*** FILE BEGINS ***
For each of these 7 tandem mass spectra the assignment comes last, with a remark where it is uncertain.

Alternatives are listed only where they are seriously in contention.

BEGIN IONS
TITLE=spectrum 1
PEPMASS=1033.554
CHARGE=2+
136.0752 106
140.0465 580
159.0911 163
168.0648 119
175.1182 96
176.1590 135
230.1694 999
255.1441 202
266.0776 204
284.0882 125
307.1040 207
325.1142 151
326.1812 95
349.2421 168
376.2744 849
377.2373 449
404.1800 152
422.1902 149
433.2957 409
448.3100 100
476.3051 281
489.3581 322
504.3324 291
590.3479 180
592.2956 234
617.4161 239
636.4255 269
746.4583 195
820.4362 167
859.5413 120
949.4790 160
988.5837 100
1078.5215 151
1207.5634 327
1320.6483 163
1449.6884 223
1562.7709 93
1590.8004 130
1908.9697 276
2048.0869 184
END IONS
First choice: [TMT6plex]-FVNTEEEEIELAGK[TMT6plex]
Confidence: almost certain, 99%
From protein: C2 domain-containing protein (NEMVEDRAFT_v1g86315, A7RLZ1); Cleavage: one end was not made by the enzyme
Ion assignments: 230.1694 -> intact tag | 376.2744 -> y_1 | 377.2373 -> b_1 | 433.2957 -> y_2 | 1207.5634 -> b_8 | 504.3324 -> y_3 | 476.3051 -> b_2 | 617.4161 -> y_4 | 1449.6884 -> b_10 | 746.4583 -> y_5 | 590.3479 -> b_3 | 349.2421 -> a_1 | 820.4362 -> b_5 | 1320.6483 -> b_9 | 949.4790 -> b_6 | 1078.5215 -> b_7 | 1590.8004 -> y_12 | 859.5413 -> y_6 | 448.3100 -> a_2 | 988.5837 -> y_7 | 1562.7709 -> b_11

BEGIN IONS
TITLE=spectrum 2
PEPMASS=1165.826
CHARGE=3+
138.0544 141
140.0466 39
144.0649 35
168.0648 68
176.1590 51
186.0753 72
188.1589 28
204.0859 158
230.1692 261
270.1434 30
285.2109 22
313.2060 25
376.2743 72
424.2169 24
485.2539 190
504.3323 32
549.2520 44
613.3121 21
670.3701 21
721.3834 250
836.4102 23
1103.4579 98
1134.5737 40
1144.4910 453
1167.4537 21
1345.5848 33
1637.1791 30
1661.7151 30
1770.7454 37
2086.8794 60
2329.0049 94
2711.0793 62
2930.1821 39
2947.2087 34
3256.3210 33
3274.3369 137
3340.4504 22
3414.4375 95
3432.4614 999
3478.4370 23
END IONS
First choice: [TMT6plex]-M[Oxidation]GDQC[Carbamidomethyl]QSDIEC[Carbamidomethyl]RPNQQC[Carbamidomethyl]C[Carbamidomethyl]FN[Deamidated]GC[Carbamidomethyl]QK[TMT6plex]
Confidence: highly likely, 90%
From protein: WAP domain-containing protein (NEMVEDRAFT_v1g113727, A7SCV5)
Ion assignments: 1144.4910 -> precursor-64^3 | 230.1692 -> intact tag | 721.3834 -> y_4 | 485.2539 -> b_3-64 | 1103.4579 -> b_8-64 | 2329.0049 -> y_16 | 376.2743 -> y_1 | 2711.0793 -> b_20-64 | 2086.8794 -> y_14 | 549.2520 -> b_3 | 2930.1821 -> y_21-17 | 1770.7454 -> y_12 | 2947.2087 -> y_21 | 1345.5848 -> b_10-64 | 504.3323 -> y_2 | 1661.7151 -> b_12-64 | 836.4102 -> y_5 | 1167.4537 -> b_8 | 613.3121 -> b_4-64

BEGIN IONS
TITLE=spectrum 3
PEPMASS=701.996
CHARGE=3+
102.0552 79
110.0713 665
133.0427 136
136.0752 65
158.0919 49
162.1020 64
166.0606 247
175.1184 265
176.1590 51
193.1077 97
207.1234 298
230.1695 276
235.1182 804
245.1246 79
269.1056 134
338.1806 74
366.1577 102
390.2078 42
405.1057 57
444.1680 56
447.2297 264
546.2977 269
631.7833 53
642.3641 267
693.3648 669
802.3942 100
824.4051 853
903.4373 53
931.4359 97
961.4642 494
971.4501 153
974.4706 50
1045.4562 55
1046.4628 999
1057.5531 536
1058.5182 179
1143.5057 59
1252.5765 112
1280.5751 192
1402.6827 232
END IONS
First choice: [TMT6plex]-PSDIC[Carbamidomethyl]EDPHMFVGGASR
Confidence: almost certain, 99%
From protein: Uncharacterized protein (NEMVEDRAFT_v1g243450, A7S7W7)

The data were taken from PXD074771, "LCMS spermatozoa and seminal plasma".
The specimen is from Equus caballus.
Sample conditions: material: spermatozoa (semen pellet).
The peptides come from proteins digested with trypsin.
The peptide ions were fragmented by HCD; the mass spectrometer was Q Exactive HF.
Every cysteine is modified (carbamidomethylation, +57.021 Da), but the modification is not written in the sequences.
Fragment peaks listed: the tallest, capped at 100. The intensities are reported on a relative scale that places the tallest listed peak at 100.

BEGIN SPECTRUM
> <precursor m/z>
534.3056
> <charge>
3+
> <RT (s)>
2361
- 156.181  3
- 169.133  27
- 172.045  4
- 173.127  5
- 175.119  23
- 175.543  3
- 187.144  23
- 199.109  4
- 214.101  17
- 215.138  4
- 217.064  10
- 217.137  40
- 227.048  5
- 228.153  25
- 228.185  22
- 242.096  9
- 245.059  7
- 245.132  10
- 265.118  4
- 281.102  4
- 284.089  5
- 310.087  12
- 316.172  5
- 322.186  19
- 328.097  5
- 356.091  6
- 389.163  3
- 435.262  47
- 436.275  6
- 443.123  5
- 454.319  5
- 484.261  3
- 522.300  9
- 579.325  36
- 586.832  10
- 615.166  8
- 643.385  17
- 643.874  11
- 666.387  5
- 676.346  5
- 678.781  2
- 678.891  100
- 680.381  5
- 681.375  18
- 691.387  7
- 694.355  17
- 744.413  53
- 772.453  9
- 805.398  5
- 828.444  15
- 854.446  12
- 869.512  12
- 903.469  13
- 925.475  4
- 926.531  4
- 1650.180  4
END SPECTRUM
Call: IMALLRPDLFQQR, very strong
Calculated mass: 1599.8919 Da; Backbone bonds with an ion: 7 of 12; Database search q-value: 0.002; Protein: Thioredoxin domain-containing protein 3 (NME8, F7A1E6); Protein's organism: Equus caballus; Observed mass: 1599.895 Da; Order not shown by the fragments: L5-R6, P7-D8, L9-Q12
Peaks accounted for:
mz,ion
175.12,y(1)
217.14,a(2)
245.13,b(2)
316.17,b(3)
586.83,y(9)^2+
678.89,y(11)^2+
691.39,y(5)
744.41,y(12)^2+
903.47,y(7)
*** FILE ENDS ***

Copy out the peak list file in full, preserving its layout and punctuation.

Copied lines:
For each of these 7 tandem mass spectra the assignment comes last, with a remark where it is uncertain.

Alternatives are listed only where they are seriously in contention.

BEGIN IONS
TITLE=spectrum 1
PEPMASS=1033.554
CHARGE=2+
136.0752 106
140.0465 580
159.0911 163
168.0648 119
175.1182 96
176.1590 135
230.1694 999
255.1441 202
266.0776 204
284.0882 125
307.1040 207
325.1142 151
326.1812 95
349.2421 168
376.2744 849
377.2373 449
404.1800 152
422.1902 149
433.2957 409
448.3100 100
476.3051 281
489.3581 322
504.3324 291
590.3479 180
592.2956 234
617.4161 239
636.4255 269
746.4583 195
820.4362 167
859.5413 120
949.4790 160
988.5837 100
1078.5215 151
1207.5634 327
1320.6483 163
1449.6884 223
1562.7709 93
1590.8004 130
1908.9697 276
2048.0869 184
END IONS
First choice: [TMT6plex]-FVNTEEEEIELAGK[TMT6plex]
Confidence: almost certain, 99%
From protein: C2 domain-containing protein (NEMVEDRAFT_v1g86315, A7RLZ1); Cleavage: one end was not made by the enzyme
Ion assignments: 230.1694 -> intact tag | 376.2744 -> y_1 | 377.2373 -> b_1 | 433.2957 -> y_2 | 1207.5634 -> b_8 | 504.3324 -> y_3 | 476.3051 -> b_2 | 617.4161 -> y_4 | 1449.6884 -> b_10 | 746.4583 -> y_5 | 590.3479 -> b_3 | 349.2421 -> a_1 | 820.4362 -> b_5 | 1320.6483 -> b_9 | 949.4790 -> b_6 | 1078.5215 -> b_7 | 1590.8004 -> y_12 | 859.5413 -> y_6 | 448.3100 -> a_2 | 988.5837 -> y_7 | 1562.7709 -> b_11

BEGIN IONS
TITLE=spectrum 2
PEPMASS=1165.826
CHARGE=3+
138.0544 141
140.0466 39
144.0649 35
168.0648 68
176.1590 51
186.0753 72
188.1589 28
204.0859 158
230.1692 261
270.1434 30
285.2109 22
313.2060 25
376.2743 72
424.2169 24
485.2539 190
504.3323 32
549.2520 44
613.3121 21
670.3701 21
721.3834 250
836.4102 23
1103.4579 98
1134.5737 40
1144.4910 453
1167.4537 21
1345.5848 33
1637.1791 30
1661.7151 30
1770.7454 37
2086.8794 60
2329.0049 94
2711.0793 62
2930.1821 39
2947.2087 34
3256.3210 33
3274.3369 137
3340.4504 22
3414.4375 95
3432.4614 999
3478.4370 23
END IONS
First choice: [TMT6plex]-M[Oxidation]GDQC[Carbamidomethyl]QSDIEC[Carbamidomethyl]RPNQQC[Carbamidomethyl]C[Carbamidomethyl]FN[Deamidated]GC[Carbamidomethyl]QK[TMT6plex]
Confidence: highly likely, 90%
From protein: WAP domain-containing protein (NEMVEDRAFT_v1g113727, A7SCV5)
Ion assignments: 1144.4910 -> precursor-64^3 | 230.1692 -> intact tag | 721.3834 -> y_4 | 485.2539 -> b_3-64 | 1103.4579 -> b_8-64 | 2329.0049 -> y_16 | 376.2743 -> y_1 | 2711.0793 -> b_20-64 | 2086.8794 -> y_14 | 549.2520 -> b_3 | 2930.1821 -> y_21-17 | 1770.7454 -> y_12 | 2947.2087 -> y_21 | 1345.5848 -> b_10-64 | 504.3323 -> y_2 | 1661.7151 -> b_12-64 | 836.4102 -> y_5 | 1167.4537 -> b_8 | 613.3121 -> b_4-64

BEGIN IONS
TITLE=spectrum 3
PEPMASS=701.996
CHARGE=3+
102.0552 79
110.0713 665
133.0427 136
136.0752 65
158.0919 49
162.1020 64
166.0606 247
175.1184 265
176.1590 51
193.1077 97
207.1234 298
230.1695 276
235.1182 804
245.1246 79
269.1056 134
338.1806 74
366.1577 102
390.2078 42
405.1057 57
444.1680 56
447.2297 264
546.2977 269
631.7833 53
642.3641 267
693.3648 669
802.3942 100
824.4051 853
903.4373 53
931.4359 97
961.4642 494
971.4501 153
974.4706 50
1045.4562 55
1046.4628 999
1057.5531 536
1058.5182 179
1143.5057 59
1252.5765 112
1280.5751 192
1402.6827 232
END IONS
First choice: [TMT6plex]-PSDIC[Carbamidomethyl]EDPHMFVGGASR
Confidence: almost certain, 99%
From protein: Uncharacterized protein (NEMVEDRAFT_v1g243450, A7S7W7)

The data were taken from PXD074771, "LCMS spermatozoa and seminal plasma".
The specimen is from Equus caballus.
Sample conditions: material: spermatozoa (semen pellet).
The peptides come from proteins digested with trypsin.
The peptide ions were fragmented by HCD; the mass spectrometer was Q Exactive HF.
Every cysteine is modified (carbamidomethylation, +57.021 Da), but the modification is not written in the sequences.
Fragment peaks listed: the tallest, capped at 100. The intensities are reported on a relative scale that places the tallest listed peak at 100.

BEGIN SPECTRUM
> <precursor m/z>
534.3056
> <charge>
3+
> <RT (s)>
2361
- 156.181  3
- 169.133  27
- 172.045  4
- 173.127  5
- 175.119  23
- 175.543  3
- 187.144  23
- 199.109  4
- 214.101  17
- 215.138  4
- 217.064  10
- 217.137  40
- 227.048  5
- 228.153  25
- 228.185  22
- 242.096  9
- 245.059  7
- 245.132  10
- 265.118  4
- 281.102  4
- 284.089  5
- 310.087  12
- 316.172  5
- 322.186  19
- 328.097  5
- 356.091  6
- 389.163  3
- 435.262  47
- 436.275  6
- 443.123  5
- 454.319  5
- 484.261  3
- 522.300  9
- 579.325  36
- 586.832  10
- 615.166  8
- 643.385  17
- 643.874  11
- 666.387  5
- 676.346  5
- 678.781  2
- 678.891  100
- 680.381  5
- 681.375  18
- 691.387  7
- 694.355  17
- 744.413  53
- 772.453  9
- 805.398  5
- 828.444  15
- 854.446  12
- 869.512  12
- 903.469  13
- 925.475  4
- 926.531  4
- 1650.180  4
END SPECTRUM
Call: IMALLRPDLFQQR, very strong
Calculated mass: 1599.8919 Da; Backbone bonds with an ion: 7 of 12; Database search q-value: 0.002; Protein: Thioredoxin domain-containing protein 3 (NME8, F7A1E6); Protein's organism: Equus caballus; Observed mass: 1599.895 Da; Order not shown by the fragments: L5-R6, P7-D8, L9-Q12
Peaks accounted for:
mz,ion
175.12,y(1)
217.14,a(2)
245.13,b(2)
316.17,b(3)
586.83,y(9)^2+
678.89,y(11)^2+
691.39,y(5)
744.41,y(12)^2+
903.47,y(7)